Civil rights groups sue Tanzanian government for ‘massive violations’ by its police
In the recent general election in which President John Pombe Magufuli was voted back into office, four civil rights organizations are suing the Tanzanian government for “massive violations.”
Organizations from Kenya and Uganda are suing Tanzania at the East African Court of Justice, alleging that during the election campaigns and after the results were announced in October, security agents clobbered, disappeared, detained, and even murdered opposition supporters.
“The government, through its security services and other institutions of the state, engaged in a campaign of serious and massive violations of the rule of law and fundamental and operational principles of the East African Community Treaty,” the organisations said in suit papers.
Tanzania’s regional integration credentials could once again be tested in the EACJ case, given that its domestic laws prohibit any legal challenge to presidential elections once the results have been declared by the National Electoral Commission.
Dar es Salaam is being sued by the Kenya Human Rights Commission, the Kenya Section of the International Commission of Jurists (ICJ-K) and Uganda’s Chapter Four, and the Centre for Constitutional Governance for violations committed by a partner state of the East African Community (EAC).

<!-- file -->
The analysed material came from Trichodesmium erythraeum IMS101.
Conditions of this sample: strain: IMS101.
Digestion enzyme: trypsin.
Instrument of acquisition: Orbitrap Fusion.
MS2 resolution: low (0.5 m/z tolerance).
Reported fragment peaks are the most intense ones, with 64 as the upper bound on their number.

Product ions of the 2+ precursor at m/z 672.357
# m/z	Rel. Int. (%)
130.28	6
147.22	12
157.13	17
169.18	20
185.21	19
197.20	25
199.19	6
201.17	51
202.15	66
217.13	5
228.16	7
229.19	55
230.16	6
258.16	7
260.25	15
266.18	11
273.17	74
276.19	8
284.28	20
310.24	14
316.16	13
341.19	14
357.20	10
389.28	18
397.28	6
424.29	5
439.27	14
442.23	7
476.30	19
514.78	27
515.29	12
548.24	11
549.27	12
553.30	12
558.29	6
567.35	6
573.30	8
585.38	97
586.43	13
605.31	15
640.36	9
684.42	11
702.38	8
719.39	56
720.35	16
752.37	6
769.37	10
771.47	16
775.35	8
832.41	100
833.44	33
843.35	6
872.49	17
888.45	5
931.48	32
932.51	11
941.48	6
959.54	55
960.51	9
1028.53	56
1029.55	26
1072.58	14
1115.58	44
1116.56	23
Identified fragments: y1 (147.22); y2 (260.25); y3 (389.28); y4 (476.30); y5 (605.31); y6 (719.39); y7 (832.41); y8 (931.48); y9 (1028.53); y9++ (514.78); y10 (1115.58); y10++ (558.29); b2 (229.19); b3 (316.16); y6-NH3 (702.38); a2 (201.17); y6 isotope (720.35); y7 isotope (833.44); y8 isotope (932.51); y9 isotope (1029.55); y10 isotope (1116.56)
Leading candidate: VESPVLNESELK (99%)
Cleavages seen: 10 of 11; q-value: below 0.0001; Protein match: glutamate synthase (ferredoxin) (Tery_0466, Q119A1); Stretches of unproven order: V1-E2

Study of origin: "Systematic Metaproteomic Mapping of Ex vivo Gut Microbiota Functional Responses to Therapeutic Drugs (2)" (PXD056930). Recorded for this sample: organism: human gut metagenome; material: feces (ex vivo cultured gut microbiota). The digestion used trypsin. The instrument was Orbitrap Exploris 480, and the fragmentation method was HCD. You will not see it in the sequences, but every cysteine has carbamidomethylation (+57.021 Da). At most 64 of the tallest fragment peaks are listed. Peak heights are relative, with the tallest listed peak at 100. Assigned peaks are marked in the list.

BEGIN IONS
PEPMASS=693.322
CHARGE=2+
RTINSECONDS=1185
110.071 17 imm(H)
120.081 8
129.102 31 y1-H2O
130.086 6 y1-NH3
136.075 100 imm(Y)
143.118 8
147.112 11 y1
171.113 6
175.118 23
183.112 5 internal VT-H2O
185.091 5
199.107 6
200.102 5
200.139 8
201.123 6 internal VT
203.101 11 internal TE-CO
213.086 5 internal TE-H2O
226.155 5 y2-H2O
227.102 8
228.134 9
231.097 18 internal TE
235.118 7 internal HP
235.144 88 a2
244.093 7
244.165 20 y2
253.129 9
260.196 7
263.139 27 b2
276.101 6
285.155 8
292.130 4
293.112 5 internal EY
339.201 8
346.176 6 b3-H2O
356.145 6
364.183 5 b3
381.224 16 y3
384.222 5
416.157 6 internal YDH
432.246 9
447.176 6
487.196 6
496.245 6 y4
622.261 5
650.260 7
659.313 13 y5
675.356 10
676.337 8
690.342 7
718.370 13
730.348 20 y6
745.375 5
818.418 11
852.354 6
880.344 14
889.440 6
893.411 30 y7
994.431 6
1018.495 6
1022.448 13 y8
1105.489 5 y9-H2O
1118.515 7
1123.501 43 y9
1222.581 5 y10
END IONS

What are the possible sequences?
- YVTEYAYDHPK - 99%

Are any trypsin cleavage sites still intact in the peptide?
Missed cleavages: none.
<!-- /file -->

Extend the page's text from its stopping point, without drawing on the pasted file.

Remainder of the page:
They argue that Article 30(1) of the EAC Treaty gives them the right to sue as “persons residing within an EAC partner state.” They also argue that Tanzania was bound by the provisions of the Treaty on good governance, social justice, transparency, and protection of human rights as a member of the EAC.
The four organizations say that during last October’s elections, the state committed targeted violence against ordinary citizens, journalists, activists, opposition supporters, politicians, and others who held or were perceived as holding alternative political views.
According to the National Electoral Commission of Tanzania, the election saw Magufuli emerge victorious with 12.5 million votes or 84.39 percent of the vote. Tundu Lissu, his closest opponent, garnered 1.9 million votes. Thirteen others dropped below 3%. Of the 264 seats in Parliament, the ruling Chama Cha Mapinduzi also won 262.
Yet the landslide victory was clouded with claims of irregularities. The Tanzanian Elections Watch a group of observers from the continent said the vote count “raised questions of credibility” and asked authorities to investigate. The NEC rejected voter stuffing claims and denied any wrongdoing by the police.
The four NGOs want the EACJ to state that the conduct of security agents in Tanzania constitutes violations of the treaty.
They also want the Court to order reparations, including damages, the Tanzanian government’s apology, an independent investigation into infringements to prosecute the perpetrators, and appropriate reforms to avoid recurrence.
This will be the second major case facing the Tanzanian government under a Court established as part of the EAC’s organs. In 2014, after the EACJ called Tanzania’s plans to build a major highway through the Serengeti National Park “unlawful,” the conservationists led by the Africa Network for Animal Welfare won against Dar.
According to The EastAfrica, the NGO had argued that the Serengeti ecosystem, linked to the Masai Mara of Kenya, was crucial for animal survival and that what it called a transboundary resource would be disrupted by a highway.